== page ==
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Research Article

Antiviral Activity of Lactoferrin against Potato virus x In vitro and In vivo

Soad H. Taha, Samah A. Mokbel, Mahmoud Abdel- Hamid and Ali H. Hamed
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Potato is one of the most important food crops after wheat and rice. The effectiveness of lactoferrin against Potato virus x (PVX) in vitro and in vivo have been evaluated. Four concentrations of lactoferrin 100, 250, 500 and 1000 mg L-1 were examined either in vitro culture medium or in vivo (greenhouse). The presence of the virus was evaluated by ELISA technique. Data demonstrated that application of 1000 mg L-1 lactoferrin by spraying or combined with tissue culture proved to be an effective method for PVX-inhibition as compared with other concentrations. Also, results of antiviral activity of lactoferrin at concentration 1000 mg L-1 showed great potential as phytotherapeutic source to produce quality and health plantlets for rapid and large scale in vitro production. Lactoferrin seemed to be very successful and inexpensive in controlling viral infection through in vitro technique or by spraying the infected and/or healthy plant under greenhouse condition.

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Soad H. Taha, Samah A. Mokbel, Mahmoud Abdel- Hamid and Ali H. Hamed, 2015. Antiviral Activity of Lactoferrin against Potato virus x In vitro and In vivo. International Journal of Dairy Science, 10: 86-94.

DOI: 10.3923/ijds.2015.86.94

Received: February 19, 2015; Accepted: April 27, 2015; Published: May 12, 2015


Potato (Solanum tuberosum ssp. tuberosum L.) is the world’s third most important food crop after wheat and rice which is roughly half the world’s annual output of all root and tuber crops that estimated by 330 MT (Patil et al., 2012). In Egypt, the annual potato production reached 4.8 Mt in 2013 making Egypt Africa’s number one in the potato production (FAO., 2014). However, the potential production could exceed more than a quarter through control the diseases that reduce the yield (Agrios, 2005).

Potato virus x is a plant pathogenic virus of the family Alphaflexiviridae and the order Tymovirales. It is the type species of the genus Potexvirus. PVX is found mainly in potatoes causing mild or no symptoms in most potato varieties. There are no insect or fungal vectors known for this virus. PVX is the widespread wherever potato is grown and often completely infects certain commercial stocks, causing yield reductions (Burrows and Zitter, 2005).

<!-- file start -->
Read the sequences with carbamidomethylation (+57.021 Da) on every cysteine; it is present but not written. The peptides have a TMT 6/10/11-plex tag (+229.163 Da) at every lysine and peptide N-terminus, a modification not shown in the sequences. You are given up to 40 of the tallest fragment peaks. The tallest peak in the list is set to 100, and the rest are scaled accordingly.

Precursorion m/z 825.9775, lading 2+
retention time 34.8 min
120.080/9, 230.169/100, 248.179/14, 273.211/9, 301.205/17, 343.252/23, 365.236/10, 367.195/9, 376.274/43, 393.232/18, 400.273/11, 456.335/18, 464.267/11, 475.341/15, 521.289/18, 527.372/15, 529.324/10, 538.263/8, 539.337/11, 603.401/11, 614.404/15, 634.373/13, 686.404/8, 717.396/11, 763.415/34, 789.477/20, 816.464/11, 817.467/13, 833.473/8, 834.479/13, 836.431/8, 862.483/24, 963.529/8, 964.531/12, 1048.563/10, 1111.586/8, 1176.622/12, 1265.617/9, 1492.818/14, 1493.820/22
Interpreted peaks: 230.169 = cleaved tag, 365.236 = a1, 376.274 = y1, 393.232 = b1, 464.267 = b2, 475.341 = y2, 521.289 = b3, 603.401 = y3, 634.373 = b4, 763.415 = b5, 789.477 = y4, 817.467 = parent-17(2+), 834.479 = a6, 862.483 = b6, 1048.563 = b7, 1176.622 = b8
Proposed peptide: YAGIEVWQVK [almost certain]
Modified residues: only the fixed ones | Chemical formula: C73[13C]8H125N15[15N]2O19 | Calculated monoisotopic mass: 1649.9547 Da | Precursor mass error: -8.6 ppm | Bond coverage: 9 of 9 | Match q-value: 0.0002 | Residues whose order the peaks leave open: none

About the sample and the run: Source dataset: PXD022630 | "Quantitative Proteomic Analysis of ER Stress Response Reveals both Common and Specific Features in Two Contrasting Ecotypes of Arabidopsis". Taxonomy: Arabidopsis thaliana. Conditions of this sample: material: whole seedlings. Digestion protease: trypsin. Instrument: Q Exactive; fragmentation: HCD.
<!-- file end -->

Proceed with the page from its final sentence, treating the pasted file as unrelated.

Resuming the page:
During the last few years, important advances in virus chemotherapy were studied. Varieties of these antiviral agents affect viral replication or inhibit the virus specific events that occur during viral maturation and assembly (Streissle et al., 1985).

Lactoferrin (Lf) is an iron-binding glycoprotein of the transferrin family, with a molecular mass of about 80 kDa. It presents in almost all mammalian secretions and in neutrophils which plays an important role as a modulator component of the immune system (Valenti et al., 2004; Legrand et al., 2005; Gonzalez-Chavez et al., 2009). Its concentration in the milk varies from 7 g L-1 in the colostrum (first milk) to 1 g L-1 in mature milk. Human colostrum has the highest concentration, followed by human milk, then cow milk (150 mg L-1) (Sanchez et al., 1992).

A variety of biological properties have been ascribed for Lf, including antibacterial, antiviral, antifungal, antiparasitic, anticarcinogenic activities, anti-inflammatory and antitumor effects (Legrand et al., 2008; Baker and Baker, 2009; Taha et al., 2010; Florian et al., 2012; Conneely, 2001). Some of these depend on the iron-chelating capacity of Lf; others are related to its ability to interact with molecular and cellular components of both host and pathogens.

Lactoferrin used as recombinant protein in different transgenic plant systems for variety of applications including tobacco (Choi et al., 2003), potato (Chong and Langridge, 2000), tomato (Lee et al., 2002), maize (Samyn-Petit et al., 2001), barley (Kamenarova et al., 2007), ginseng (Kwon et al., 2003) or commercially produced from transgenic rice (Suzuki et al., 2003). Also, it used as antiviral against some plant diseases i.e., Tomato yellow leaf curl virus (Abdelbacki et al., 2010) or Tobacco mosaic virus in tobacco seedlings (Wang et al., 2012, 2013).

The objective of this study was to examine the antiviral activity of native lactoferrin against Potato virus x, the most important virus that severely affects potato crop and productivity in Egypt, using tissue culture technique and spraying the plants in greenhouse by the aqueous solution of lactoferrin.